First responders, doctor reflect on response to Fort Lauderdale airport shooting

Saturday marks 1-year anniversary of mass shooting that left 5 dead

By Shyann Malone - Anchor/Reporter, Layron Livingston - Reporter

FORT LAUDERDALE, Fla. - Saturday marks the one-year anniversary of the mass shooting at Fort Lauderdale-Hollywood International Airport that left five people dead.

Hundreds of deputies responded to the airport Jan. 6, 2017, after Esteban Santiago allegedly open fired in the baggage claim area of Terminal 2.

"The phones didn't stop. The minute you hung up, another one came in. You didn't even have time to breathe -- it was just back to back," Communication Officer Dennis Tuckish, who was working dispatch that day, said. 

Eleven people were shot, five of whom died.

"We weren't sure whether we had one shooter or whether there were multiple shooters," Communications Duty Officer Kevin Mitchell said. "This was perhaps one of the most critical incidents in the county's history that we have had to respond to."

Stretcher after stretcher rushed into the trauma center at Broward Health Medical Center after the shooting, and dozens of patients were brought in who needed some level of medical attention.

"We didn't really know the particulars of that mass casualty, but we soon found out it was real," Chief of Neurosurgery Dr. Christopher Roberts said.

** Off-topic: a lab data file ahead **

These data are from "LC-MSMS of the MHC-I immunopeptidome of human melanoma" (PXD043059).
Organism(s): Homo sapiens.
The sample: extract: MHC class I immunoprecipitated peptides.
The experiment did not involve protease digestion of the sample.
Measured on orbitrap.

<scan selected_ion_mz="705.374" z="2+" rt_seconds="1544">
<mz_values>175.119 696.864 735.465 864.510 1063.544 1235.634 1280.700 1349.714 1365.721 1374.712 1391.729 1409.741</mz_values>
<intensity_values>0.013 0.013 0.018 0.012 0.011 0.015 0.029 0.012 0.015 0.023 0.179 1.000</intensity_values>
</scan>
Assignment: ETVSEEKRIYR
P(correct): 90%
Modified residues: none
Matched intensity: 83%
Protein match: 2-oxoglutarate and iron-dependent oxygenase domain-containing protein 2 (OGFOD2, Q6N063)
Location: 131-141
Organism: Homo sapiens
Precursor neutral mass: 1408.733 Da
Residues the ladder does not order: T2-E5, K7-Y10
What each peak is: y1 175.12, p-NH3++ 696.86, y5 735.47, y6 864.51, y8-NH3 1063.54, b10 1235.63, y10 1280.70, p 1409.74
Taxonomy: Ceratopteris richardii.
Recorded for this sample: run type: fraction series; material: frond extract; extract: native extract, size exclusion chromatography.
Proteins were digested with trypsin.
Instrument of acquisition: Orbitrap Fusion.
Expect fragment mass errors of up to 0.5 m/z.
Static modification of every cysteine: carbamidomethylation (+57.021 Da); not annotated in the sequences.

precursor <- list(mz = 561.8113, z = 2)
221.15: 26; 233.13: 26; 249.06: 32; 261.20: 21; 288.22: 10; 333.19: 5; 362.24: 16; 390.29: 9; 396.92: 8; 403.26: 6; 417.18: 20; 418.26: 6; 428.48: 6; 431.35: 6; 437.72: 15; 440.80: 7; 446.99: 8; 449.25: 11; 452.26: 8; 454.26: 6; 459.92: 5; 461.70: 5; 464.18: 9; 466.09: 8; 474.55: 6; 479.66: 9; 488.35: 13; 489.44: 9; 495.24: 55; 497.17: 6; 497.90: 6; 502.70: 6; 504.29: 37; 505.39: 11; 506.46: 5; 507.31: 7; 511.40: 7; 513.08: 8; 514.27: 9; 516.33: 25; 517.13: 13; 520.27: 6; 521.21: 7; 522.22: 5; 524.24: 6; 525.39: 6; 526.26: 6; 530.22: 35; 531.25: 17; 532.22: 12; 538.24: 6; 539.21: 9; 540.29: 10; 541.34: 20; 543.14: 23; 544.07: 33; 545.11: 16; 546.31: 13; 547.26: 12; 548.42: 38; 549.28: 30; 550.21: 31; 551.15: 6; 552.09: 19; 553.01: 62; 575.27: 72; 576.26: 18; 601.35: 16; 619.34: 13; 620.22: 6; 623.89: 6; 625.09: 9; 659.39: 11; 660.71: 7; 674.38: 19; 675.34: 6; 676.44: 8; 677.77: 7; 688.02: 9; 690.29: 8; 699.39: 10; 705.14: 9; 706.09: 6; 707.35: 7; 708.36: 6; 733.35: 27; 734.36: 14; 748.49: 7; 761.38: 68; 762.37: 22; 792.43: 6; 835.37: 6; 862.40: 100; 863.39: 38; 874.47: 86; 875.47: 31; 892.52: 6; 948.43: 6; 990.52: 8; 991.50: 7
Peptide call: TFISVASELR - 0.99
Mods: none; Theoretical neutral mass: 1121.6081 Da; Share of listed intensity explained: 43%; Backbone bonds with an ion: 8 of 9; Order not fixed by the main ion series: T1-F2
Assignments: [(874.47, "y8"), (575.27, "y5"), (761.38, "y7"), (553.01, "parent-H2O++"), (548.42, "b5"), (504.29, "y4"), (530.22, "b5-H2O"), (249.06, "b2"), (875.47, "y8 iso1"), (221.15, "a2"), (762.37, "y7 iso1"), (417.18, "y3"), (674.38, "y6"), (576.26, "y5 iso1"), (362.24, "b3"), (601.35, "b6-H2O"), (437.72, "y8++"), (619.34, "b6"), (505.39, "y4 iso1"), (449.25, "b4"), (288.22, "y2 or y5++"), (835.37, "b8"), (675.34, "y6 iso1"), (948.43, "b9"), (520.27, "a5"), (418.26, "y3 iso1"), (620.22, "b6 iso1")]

Roberts said the scene at the hospital after the shooting was one he's never witnessed before. 

"You see a human being, injured, coming into your care, and your priority is to take care of that individual," Roberts said. 

The emergency was one that required all hands on deck.

"I remember seeing first responders, police officers, firefighters, paramedics working side by side with our nursing staff here, seeing sub-special surgeons, ER physicians -- it was just a very, very well-oiled machine," Roberts said. 

Hospital officials said 54 patients were brought in, six of whom were suffering from gunshot wounds.

"The gravity of the situation, if you let that sink in too much, it will affect how you provide care," Roberts said. "There's time to reflect on that after the emergency is taken care of."

Santiago remains jailed as he awaits trial.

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